How to be a real teacher in the 21st Century?

Some people think that anybody who goes to school and teaches is a good and helpful teacher. They think it is an easy job, and the main responsibility of the teacher is just to deliver the information to the students, especially, when some countries allow people to have their jobs as teachers when they finish their undergrad with a degree in education. So, they allow them to teach without having a license that proves they are qualified to teach our kids. I think this is a big problem that faces the education.

A real teacher is the one who delivers the information to students ensuring they have received it correctly. The teacher facilitates the learning to make it more effective for students, and he/she applies activities and use technologies and educational tools to make the educational process easier. The teacher tries to solve the learning problems and consider the students’ needs. In addition, the real teacher is who has the humanity, kindness, and the biggest desire in teaching to help students in learning not who works just because he/she has the job.

I remember when I start studying the English language at a school in the United States. I had a teacher who was very ineffective and lazy. As an international student, I was looking for learning in every moment because I know the English language is the master key for completing my higher education here in the United States. But, having the class with that teacher made the learning difficult for me, and I faced more issues that cannot be resolve without learning through this course. However, I have asked to change the class to be with another instructor who was very helpful and amazing. He made the learning easier for me and other students and tried to use many activities and be very helpful and friendly with the students to make the learning effective and the environment fun and useful. Thus, from this experience, I learned to be a great, helpful, and real teacher to facilitate the learning and help in the growth of this community in the 21st century.

The Theoretical Impact of an Inclusive Classroom in Saudi Arabia

Currently, the classroom situation in Saudi Arabia is segregated between men and women. Women are the disadvantaged group, with less access to resources and more hardship endured while obtaining an education. But, what if the concept of an inclusive pedagogy were introduced in the Saudi education system?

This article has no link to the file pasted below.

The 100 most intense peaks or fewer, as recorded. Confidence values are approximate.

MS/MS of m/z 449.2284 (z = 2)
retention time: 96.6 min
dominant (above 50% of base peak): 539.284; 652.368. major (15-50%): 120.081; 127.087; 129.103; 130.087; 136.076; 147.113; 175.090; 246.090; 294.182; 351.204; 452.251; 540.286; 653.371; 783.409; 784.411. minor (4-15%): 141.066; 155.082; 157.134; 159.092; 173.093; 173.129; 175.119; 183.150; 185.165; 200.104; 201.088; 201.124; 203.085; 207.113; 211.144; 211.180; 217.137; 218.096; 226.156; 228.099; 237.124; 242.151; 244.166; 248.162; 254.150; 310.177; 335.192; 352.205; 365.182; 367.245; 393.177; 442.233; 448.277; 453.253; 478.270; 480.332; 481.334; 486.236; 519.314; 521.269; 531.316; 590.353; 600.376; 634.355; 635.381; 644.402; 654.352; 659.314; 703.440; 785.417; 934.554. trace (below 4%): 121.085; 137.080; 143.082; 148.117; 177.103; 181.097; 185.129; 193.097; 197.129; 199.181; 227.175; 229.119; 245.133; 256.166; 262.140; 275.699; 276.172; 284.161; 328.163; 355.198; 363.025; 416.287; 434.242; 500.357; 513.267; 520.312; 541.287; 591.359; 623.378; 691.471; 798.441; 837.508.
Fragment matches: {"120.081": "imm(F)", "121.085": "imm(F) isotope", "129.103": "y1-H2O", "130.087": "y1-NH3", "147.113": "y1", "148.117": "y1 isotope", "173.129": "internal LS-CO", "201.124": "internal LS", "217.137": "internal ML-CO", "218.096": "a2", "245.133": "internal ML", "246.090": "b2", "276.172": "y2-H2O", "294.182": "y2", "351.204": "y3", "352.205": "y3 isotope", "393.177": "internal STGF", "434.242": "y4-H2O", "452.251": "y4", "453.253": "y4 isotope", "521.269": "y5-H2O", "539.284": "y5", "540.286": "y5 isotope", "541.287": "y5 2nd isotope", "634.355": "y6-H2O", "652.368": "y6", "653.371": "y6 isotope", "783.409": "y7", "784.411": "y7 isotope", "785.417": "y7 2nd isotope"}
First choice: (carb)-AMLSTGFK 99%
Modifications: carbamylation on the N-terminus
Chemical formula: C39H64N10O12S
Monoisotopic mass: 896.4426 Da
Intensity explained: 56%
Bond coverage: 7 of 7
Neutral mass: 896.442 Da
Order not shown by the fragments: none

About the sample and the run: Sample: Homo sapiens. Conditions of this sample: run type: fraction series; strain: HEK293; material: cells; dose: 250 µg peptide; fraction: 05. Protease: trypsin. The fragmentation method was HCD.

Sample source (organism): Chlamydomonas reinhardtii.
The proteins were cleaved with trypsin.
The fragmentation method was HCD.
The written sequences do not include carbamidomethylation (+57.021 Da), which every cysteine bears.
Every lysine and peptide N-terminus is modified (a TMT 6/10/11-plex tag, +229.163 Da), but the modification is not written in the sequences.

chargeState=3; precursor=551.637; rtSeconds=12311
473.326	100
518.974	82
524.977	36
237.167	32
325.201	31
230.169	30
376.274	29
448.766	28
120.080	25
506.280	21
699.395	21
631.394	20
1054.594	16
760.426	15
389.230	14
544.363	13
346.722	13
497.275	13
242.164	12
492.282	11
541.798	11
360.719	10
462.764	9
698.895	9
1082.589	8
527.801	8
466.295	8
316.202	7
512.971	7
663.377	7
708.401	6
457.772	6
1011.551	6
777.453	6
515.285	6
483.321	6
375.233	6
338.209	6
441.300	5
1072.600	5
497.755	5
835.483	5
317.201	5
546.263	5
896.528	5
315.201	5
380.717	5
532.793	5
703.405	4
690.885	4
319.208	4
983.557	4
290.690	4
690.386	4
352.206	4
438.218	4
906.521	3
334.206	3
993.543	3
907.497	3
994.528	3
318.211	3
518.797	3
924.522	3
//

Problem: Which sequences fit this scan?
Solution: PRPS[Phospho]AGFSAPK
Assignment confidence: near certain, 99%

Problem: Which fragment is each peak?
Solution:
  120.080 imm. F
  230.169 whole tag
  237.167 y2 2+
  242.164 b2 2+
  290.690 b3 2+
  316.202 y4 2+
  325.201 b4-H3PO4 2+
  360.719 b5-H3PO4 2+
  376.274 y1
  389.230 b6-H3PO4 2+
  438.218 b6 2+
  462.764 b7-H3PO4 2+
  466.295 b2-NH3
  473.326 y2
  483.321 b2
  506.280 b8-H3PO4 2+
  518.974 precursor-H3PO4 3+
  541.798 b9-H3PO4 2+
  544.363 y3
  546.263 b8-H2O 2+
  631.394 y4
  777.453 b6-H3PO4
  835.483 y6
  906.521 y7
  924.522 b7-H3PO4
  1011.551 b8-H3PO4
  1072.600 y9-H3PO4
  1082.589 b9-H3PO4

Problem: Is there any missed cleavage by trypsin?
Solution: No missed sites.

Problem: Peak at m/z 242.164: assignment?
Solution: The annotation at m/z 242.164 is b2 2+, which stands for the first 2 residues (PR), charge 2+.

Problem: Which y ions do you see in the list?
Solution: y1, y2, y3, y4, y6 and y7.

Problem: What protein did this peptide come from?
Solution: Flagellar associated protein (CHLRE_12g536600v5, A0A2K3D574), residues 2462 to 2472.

Inclusive pedagogy, as I understand it, is a classroom where the students and teacher cater learning that reaches all students, despite background, style of learning, and ability so that the classroom is a social justice charged, supportive, open environment. The main objective is to create a classroom that allows students to feel like they belong and that they are all equally valued.

The first step towards introducing an inclusive classroom is through integration of the genders in the learning environment. Traditionally, women are not seen as equal in the eyes of society, as well as the law. But more recently has there been a push to bridge that gap and women have started to feel closer to equals with their male counterparts. However, there are still inequalities that women face, and one of those is education. By introducing integration in the classroom, women and men are able to interact, allowing for introduction of more idea exchange and enhanced discussions. The application of an inclusive pedagogy excels that discussion through more progressive ideology and the emphasis on equality for all students. Classroom integration, in theory, would prove vital in promoting social justice and furthering equality for women in Saudi Arabia.

Despite the beginning of bridging the gap between men and women in Saudi Arabia, there is still going to be traditionalist and conservative people who will be against the idea of inclusivity. The desegregation of the classroom would cause backlash from those against the idea, and possibly spark protesting, boycotting, and even extremes like intimidation and violence. This could prevent students from attending classes both because it goes against their beliefs or they are afraid to go to class.

The idea of an inclusive pedagogy in Saudi education could be beneficial and provoke further conversation towards social justice and equality. On the other end, there is still a lot of change that needs to occur in the traditional mindset and in the society, both in Saudi Arabia and the world as a whole to allow the ideas of social justice and inclusivity into not only the classroom, but into the culture.

How digital games are changing learning?